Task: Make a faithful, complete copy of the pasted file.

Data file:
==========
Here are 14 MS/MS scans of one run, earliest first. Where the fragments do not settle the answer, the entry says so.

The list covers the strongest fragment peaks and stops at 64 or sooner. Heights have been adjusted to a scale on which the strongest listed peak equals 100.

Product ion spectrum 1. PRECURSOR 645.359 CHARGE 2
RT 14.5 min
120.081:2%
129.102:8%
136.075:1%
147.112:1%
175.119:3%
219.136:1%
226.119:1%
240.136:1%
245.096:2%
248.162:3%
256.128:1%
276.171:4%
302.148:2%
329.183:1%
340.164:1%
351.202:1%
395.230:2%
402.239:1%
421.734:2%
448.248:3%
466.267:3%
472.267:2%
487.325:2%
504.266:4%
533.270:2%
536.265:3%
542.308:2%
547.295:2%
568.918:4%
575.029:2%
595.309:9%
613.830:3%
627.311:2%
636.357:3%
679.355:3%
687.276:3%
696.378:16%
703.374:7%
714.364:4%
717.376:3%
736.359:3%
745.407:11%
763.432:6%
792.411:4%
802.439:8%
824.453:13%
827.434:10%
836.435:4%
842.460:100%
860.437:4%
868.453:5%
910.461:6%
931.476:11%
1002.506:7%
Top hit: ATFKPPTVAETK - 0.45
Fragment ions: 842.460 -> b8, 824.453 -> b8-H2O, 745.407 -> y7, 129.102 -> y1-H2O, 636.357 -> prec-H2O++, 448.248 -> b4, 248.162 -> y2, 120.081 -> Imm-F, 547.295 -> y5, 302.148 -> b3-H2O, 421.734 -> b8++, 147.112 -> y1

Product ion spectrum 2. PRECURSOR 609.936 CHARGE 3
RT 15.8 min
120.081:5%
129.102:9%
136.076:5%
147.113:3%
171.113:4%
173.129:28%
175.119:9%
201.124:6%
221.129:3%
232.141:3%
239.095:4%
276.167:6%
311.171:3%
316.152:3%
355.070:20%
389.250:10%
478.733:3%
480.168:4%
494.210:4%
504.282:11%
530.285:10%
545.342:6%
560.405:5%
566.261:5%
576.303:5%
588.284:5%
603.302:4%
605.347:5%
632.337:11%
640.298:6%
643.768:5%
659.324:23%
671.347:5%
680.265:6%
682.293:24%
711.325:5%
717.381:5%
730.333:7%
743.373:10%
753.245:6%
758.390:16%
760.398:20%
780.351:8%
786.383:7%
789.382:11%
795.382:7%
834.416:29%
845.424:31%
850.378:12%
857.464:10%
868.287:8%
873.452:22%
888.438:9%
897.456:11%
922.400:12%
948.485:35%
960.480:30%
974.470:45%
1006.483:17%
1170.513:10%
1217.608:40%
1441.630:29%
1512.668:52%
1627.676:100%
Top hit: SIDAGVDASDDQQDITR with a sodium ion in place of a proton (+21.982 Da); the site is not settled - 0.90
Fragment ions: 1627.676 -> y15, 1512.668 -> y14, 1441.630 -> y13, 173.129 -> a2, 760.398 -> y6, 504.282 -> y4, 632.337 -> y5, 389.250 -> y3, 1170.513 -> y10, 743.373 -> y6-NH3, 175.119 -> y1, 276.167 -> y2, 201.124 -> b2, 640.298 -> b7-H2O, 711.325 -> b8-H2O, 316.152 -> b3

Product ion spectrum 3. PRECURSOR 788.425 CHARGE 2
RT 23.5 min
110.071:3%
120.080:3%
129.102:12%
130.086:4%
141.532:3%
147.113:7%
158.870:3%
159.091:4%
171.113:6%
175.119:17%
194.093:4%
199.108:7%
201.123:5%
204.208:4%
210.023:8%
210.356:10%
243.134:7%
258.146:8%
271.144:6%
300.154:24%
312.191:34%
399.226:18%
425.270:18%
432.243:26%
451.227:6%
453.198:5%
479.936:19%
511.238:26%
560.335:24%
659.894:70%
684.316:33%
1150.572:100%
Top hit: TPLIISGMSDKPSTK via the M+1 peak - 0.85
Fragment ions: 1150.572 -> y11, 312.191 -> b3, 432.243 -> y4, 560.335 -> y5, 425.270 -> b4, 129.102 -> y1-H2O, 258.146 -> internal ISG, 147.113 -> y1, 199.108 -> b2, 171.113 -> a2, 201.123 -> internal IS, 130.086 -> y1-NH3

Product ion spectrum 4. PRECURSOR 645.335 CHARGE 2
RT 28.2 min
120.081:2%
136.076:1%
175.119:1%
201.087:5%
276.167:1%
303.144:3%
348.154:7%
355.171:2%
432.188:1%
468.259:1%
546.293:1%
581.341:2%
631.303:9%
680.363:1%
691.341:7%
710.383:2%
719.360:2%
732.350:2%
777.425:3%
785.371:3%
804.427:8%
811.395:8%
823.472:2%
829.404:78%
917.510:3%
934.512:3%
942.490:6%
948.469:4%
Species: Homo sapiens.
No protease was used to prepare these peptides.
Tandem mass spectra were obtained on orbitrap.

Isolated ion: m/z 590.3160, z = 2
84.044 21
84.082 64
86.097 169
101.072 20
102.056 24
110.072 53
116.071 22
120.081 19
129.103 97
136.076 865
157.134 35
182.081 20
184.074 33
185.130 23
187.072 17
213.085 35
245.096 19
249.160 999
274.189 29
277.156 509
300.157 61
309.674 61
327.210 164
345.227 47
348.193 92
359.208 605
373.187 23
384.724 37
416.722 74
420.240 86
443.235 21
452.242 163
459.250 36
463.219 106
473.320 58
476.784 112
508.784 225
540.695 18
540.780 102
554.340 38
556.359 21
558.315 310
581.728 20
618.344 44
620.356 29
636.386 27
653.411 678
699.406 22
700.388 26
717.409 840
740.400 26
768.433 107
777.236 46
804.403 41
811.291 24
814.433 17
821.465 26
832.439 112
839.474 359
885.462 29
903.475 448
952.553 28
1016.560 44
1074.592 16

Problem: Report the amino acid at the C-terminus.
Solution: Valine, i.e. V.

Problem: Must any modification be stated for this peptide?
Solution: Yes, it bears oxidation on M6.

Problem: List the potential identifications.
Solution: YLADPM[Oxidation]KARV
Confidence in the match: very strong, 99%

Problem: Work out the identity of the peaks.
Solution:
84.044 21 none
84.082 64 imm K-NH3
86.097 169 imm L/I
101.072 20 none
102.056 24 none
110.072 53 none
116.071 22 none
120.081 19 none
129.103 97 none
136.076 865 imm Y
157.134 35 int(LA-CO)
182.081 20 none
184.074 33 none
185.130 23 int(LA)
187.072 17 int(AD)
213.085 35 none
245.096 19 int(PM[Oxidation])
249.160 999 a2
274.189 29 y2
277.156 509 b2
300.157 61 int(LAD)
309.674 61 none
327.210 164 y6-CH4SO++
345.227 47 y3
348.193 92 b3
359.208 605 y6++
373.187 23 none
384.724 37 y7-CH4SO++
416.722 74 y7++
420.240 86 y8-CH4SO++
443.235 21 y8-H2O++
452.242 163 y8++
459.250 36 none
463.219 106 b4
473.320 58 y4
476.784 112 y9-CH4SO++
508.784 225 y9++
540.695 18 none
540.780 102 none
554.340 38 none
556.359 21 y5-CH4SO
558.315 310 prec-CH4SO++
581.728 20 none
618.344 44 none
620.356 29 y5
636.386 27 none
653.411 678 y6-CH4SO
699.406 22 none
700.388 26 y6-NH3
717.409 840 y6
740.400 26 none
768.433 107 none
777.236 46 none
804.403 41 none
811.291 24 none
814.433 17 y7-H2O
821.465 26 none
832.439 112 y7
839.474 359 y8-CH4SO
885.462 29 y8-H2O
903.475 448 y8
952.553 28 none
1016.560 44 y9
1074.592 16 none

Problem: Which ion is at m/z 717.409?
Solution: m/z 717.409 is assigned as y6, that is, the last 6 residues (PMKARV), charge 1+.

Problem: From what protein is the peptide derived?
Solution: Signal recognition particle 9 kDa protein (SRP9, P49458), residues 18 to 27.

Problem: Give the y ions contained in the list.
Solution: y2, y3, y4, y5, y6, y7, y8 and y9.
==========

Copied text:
Here are 14 MS/MS scans of one run, earliest first. Where the fragments do not settle the answer, the entry says so.

The list covers the strongest fragment peaks and stops at 64 or sooner. Heights have been adjusted to a scale on which the strongest listed peak equals 100.

Product ion spectrum 1. PRECURSOR 645.359 CHARGE 2
RT 14.5 min
120.081:2%
129.102:8%
136.075:1%
147.112:1%
175.119:3%
219.136:1%
226.119:1%
240.136:1%
245.096:2%
248.162:3%
256.128:1%
276.171:4%
302.148:2%
329.183:1%
340.164:1%
351.202:1%
395.230:2%
402.239:1%
421.734:2%
448.248:3%
466.267:3%
472.267:2%
487.325:2%
504.266:4%
533.270:2%
536.265:3%
542.308:2%
547.295:2%
568.918:4%
575.029:2%
595.309:9%
613.830:3%
627.311:2%
636.357:3%
679.355:3%
687.276:3%
696.378:16%
703.374:7%
714.364:4%
717.376:3%
736.359:3%
745.407:11%
763.432:6%
792.411:4%
802.439:8%
824.453:13%
827.434:10%
836.435:4%
842.460:100%
860.437:4%
868.453:5%
910.461:6%
931.476:11%
1002.506:7%
Top hit: ATFKPPTVAETK - 0.45
Fragment ions: 842.460 -> b8, 824.453 -> b8-H2O, 745.407 -> y7, 129.102 -> y1-H2O, 636.357 -> prec-H2O++, 448.248 -> b4, 248.162 -> y2, 120.081 -> Imm-F, 547.295 -> y5, 302.148 -> b3-H2O, 421.734 -> b8++, 147.112 -> y1

Product ion spectrum 2. PRECURSOR 609.936 CHARGE 3
RT 15.8 min
120.081:5%
129.102:9%
136.076:5%
147.113:3%
171.113:4%
173.129:28%
175.119:9%
201.124:6%
221.129:3%
232.141:3%
239.095:4%
276.167:6%
311.171:3%
316.152:3%
355.070:20%
389.250:10%
478.733:3%
480.168:4%
494.210:4%
504.282:11%
530.285:10%
545.342:6%
560.405:5%
566.261:5%
576.303:5%
588.284:5%
603.302:4%
605.347:5%
632.337:11%
640.298:6%
643.768:5%
659.324:23%
671.347:5%
680.265:6%
682.293:24%
711.325:5%
717.381:5%
730.333:7%
743.373:10%
753.245:6%
758.390:16%
760.398:20%
780.351:8%
786.383:7%
789.382:11%
795.382:7%
834.416:29%
845.424:31%
850.378:12%
857.464:10%
868.287:8%
873.452:22%
888.438:9%
897.456:11%
922.400:12%
948.485:35%
960.480:30%
974.470:45%
1006.483:17%
1170.513:10%
1217.608:40%
1441.630:29%
1512.668:52%
1627.676:100%
Top hit: SIDAGVDASDDQQDITR with a sodium ion in place of a proton (+21.982 Da); the site is not settled - 0.90
Fragment ions: 1627.676 -> y15, 1512.668 -> y14, 1441.630 -> y13, 173.129 -> a2, 760.398 -> y6, 504.282 -> y4, 632.337 -> y5, 389.250 -> y3, 1170.513 -> y10, 743.373 -> y6-NH3, 175.119 -> y1, 276.167 -> y2, 201.124 -> b2, 640.298 -> b7-H2O, 711.325 -> b8-H2O, 316.152 -> b3

Product ion spectrum 3. PRECURSOR 788.425 CHARGE 2
RT 23.5 min
110.071:3%
120.080:3%
129.102:12%
130.086:4%
141.532:3%
147.113:7%
158.870:3%
159.091:4%
171.113:6%
175.119:17%
194.093:4%
199.108:7%
201.123:5%
204.208:4%
210.023:8%
210.356:10%
243.134:7%
258.146:8%
271.144:6%
300.154:24%
312.191:34%
399.226:18%
425.270:18%
432.243:26%
451.227:6%
453.198:5%
479.936:19%
511.238:26%
560.335:24%
659.894:70%
684.316:33%
1150.572:100%
Top hit: TPLIISGMSDKPSTK via the M+1 peak - 0.85
Fragment ions: 1150.572 -> y11, 312.191 -> b3, 432.243 -> y4, 560.335 -> y5, 425.270 -> b4, 129.102 -> y1-H2O, 258.146 -> internal ISG, 147.113 -> y1, 199.108 -> b2, 171.113 -> a2, 201.123 -> internal IS, 130.086 -> y1-NH3

Product ion spectrum 4. PRECURSOR 645.335 CHARGE 2
RT 28.2 min
120.081:2%
136.076:1%
175.119:1%
201.087:5%
276.167:1%
303.144:3%
348.154:7%
355.171:2%
432.188:1%
468.259:1%
546.293:1%
581.341:2%
631.303:9%
680.363:1%
691.341:7%
710.383:2%
719.360:2%
732.350:2%
777.425:3%
785.371:3%
804.427:8%
811.395:8%
823.472:2%
829.404:78%
917.510:3%
934.512:3%
942.490:6%
948.469:4%
Species: Homo sapiens.
No protease was used to prepare these peptides.
Tandem mass spectra were obtained on orbitrap.

Isolated ion: m/z 590.3160, z = 2
84.044 21
84.082 64
86.097 169
101.072 20
102.056 24
110.072 53
116.071 22
120.081 19
129.103 97
136.076 865
157.134 35
182.081 20
184.074 33
185.130 23
187.072 17
213.085 35
245.096 19
249.160 999
274.189 29
277.156 509
300.157 61
309.674 61
327.210 164
345.227 47
348.193 92
359.208 605
373.187 23
384.724 37
416.722 74
420.240 86
443.235 21
452.242 163
459.250 36
463.219 106
473.320 58
476.784 112
508.784 225
540.695 18
540.780 102
554.340 38
556.359 21
558.315 310
581.728 20
618.344 44
620.356 29
636.386 27
653.411 678
699.406 22
700.388 26
717.409 840
740.400 26
768.433 107
777.236 46
804.403 41
811.291 24
814.433 17
821.465 26
832.439 112
839.474 359
885.462 29
903.475 448
952.553 28
1016.560 44
1074.592 16

Problem: Report the amino acid at the C-terminus.
Solution: Valine, i.e. V.

Problem: Must any modification be stated for this peptide?
Solution: Yes, it bears oxidation on M6.

Problem: List the potential identifications.
Solution: YLADPM[Oxidation]KARV
Confidence in the match: very strong, 99%

Problem: Work out the identity of the peaks.
Solution:
84.044 21 none
84.082 64 imm K-NH3
86.097 169 imm L/I
101.072 20 none
102.056 24 none
110.072 53 none
116.071 22 none
120.081 19 none
129.103 97 none
136.076 865 imm Y
157.134 35 int(LA-CO)
182.081 20 none
184.074 33 none
185.130 23 int(LA)
187.072 17 int(AD)
213.085 35 none
245.096 19 int(PM[Oxidation])
249.160 999 a2
274.189 29 y2
277.156 509 b2
300.157 61 int(LAD)
309.674 61 none
327.210 164 y6-CH4SO++
345.227 47 y3
348.193 92 b3
359.208 605 y6++
373.187 23 none
384.724 37 y7-CH4SO++
416.722 74 y7++
420.240 86 y8-CH4SO++
443.235 21 y8-H2O++
452.242 163 y8++
459.250 36 none
463.219 106 b4
473.320 58 y4
476.784 112 y9-CH4SO++
508.784 225 y9++
540.695 18 none
540.780 102 none
554.340 38 none
556.359 21 y5-CH4SO
558.315 310 prec-CH4SO++
581.728 20 none
618.344 44 none
620.356 29 y5
636.386 27 none
653.411 678 y6-CH4SO
699.406 22 none
700.388 26 y6-NH3
717.409 840 y6
740.400 26 none
768.433 107 none
777.236 46 none
804.403 41 none
811.291 24 none
814.433 17 y7-H2O
821.465 26 none
832.439 112 y7
839.474 359 y8-CH4SO
885.462 29 y8-H2O
903.475 448 y8
952.553 28 none
1016.560 44 y9
1074.592 16 none

Problem: Which ion is at m/z 717.409?
Solution: m/z 717.409 is assigned as y6, that is, the last 6 residues (PMKARV), charge 1+.

Problem: From what protein is the peptide derived?
Solution: Signal recognition particle 9 kDa protein (SRP9, P49458), residues 18 to 27.

Problem: Give the y ions contained in the list.
Solution: y2, y3, y4, y5, y6, y7, y8 and y9.